Oliver Twist; or, the Parish Boy’s Progress, Charles Dickens’s second novel, was published as a serial from 1837 to 1839, and as a three-volume book in 1838.Born in a workhouse, the orphan Oliver Twist is sold into apprenticeship with an undertaker. After escaping, Oliver travels to London, where he meets the “Artful Dodger”, a member of a gang of juvenile pickpockets led by the elderly criminal Fagin.
Frontispiece and title-page, first edition 1838
Illustration and design by George Cruikshank
AuthorCharles Dickens Original title Oliver Twist; or, The Parish Boy’s Progress Illustrator George CruikshankCountry England Language English Genre Serial novel Published Serialised 1837–1839; book form 1838PublisherSerial: Bentley’s Miscellan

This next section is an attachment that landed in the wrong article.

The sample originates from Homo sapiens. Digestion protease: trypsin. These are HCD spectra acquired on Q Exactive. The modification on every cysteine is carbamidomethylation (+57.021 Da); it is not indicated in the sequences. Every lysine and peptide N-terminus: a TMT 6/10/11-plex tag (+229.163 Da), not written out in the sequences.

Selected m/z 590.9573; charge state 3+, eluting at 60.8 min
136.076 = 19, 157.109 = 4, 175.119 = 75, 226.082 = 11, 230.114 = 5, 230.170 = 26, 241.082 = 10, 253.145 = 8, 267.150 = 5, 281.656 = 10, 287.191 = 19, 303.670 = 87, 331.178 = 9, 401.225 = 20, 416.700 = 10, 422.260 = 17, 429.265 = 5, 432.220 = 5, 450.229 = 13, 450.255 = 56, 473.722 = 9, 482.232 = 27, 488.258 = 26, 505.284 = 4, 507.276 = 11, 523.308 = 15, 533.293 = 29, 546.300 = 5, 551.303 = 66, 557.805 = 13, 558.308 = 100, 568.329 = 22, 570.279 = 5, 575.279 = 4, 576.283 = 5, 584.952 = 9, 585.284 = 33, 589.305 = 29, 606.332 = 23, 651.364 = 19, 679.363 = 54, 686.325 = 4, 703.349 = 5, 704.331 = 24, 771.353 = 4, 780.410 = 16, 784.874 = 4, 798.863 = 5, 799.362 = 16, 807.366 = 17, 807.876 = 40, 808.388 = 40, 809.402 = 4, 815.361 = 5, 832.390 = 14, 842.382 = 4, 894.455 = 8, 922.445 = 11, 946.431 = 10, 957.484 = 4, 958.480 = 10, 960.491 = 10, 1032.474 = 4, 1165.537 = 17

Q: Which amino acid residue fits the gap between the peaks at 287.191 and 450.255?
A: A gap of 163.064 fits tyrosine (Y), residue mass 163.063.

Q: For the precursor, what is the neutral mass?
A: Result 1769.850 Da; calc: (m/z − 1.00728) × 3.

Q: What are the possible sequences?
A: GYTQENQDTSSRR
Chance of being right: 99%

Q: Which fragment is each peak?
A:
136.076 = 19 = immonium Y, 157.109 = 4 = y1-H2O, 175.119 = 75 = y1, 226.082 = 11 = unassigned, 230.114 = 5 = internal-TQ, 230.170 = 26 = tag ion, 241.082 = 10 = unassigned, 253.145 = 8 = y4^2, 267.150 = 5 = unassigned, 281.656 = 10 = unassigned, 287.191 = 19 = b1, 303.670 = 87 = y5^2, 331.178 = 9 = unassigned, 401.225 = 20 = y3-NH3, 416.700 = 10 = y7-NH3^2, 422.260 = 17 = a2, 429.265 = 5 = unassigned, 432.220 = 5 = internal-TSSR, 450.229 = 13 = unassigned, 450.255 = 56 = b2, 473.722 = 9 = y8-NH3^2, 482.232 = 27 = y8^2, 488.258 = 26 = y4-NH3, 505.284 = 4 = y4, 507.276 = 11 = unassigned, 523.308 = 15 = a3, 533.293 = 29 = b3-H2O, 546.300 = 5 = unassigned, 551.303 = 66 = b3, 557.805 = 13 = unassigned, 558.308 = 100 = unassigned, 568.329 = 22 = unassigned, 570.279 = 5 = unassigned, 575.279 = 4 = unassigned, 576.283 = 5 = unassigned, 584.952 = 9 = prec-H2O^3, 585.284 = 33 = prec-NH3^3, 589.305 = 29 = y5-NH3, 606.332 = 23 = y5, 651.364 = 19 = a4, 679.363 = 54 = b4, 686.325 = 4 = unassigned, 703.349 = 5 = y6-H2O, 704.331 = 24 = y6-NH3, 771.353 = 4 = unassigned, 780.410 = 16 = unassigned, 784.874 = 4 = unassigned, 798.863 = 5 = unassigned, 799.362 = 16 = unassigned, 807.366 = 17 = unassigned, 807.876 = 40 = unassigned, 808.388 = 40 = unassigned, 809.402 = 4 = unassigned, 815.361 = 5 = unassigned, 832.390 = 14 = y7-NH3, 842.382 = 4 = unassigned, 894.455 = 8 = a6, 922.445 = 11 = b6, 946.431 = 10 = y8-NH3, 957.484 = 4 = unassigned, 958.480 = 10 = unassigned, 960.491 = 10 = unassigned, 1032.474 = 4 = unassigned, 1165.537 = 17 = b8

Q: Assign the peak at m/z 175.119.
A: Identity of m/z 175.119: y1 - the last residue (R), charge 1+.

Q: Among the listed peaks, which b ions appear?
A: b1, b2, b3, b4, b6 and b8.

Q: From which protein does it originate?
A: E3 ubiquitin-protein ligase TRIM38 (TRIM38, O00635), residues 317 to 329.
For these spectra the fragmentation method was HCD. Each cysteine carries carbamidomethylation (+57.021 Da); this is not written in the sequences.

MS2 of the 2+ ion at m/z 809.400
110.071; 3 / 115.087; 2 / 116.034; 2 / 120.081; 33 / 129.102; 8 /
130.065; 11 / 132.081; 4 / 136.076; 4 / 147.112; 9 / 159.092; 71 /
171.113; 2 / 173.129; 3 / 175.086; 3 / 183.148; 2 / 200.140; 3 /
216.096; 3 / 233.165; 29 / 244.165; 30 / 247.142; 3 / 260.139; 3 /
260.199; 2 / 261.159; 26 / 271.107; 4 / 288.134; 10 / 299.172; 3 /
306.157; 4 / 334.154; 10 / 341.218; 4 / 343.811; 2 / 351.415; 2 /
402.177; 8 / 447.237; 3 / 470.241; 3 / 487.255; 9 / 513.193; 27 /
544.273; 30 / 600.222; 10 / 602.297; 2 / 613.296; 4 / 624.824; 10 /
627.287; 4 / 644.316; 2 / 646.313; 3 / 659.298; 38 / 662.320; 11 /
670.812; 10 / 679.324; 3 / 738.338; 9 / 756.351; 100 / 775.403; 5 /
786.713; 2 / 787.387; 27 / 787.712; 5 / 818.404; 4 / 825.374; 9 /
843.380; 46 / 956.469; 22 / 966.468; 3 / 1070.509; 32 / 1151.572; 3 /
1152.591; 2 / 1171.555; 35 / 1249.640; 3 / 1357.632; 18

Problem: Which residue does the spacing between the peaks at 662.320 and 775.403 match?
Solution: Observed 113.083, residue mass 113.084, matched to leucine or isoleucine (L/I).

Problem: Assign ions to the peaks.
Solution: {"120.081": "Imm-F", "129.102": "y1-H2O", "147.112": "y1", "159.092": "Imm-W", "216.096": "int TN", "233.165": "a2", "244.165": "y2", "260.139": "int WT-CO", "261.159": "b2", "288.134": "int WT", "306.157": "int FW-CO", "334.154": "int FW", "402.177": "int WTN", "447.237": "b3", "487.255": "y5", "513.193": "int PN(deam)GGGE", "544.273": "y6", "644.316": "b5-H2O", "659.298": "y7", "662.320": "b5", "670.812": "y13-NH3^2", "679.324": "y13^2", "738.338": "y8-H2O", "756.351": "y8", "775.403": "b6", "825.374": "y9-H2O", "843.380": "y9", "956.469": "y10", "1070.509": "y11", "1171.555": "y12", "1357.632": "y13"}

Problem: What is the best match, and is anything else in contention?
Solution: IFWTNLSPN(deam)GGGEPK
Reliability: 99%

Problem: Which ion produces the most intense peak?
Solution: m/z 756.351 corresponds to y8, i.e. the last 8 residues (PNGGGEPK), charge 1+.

Oliver Twist unromantically portrays the sordid lives of criminals, and exposes the cruel treatment of the many orphans in London in the mid-19th century. The alternative title, The Parish Boy’s Progress, alludes to Bunyan’s The Pilgrim’s Progress, as well as the 18th-century caricature series by painter William Hogarth, A Rake’s Progress and A Harlot’s Progress.
In an early example of the social novel, Dickens satirises child labour, domestic violence, the recruitment of children as criminals, and the presence of street children. The novel may have been inspired by the story of Robert Blincoe, an orphan whose account of working as a child labourer in a cotton mill was widely read in the 1830s. It is likely that Dickens’s own experiences as a youth contributed as well.
Oliver Twist has been the subject of numerous adaptations, including a highly successful musical.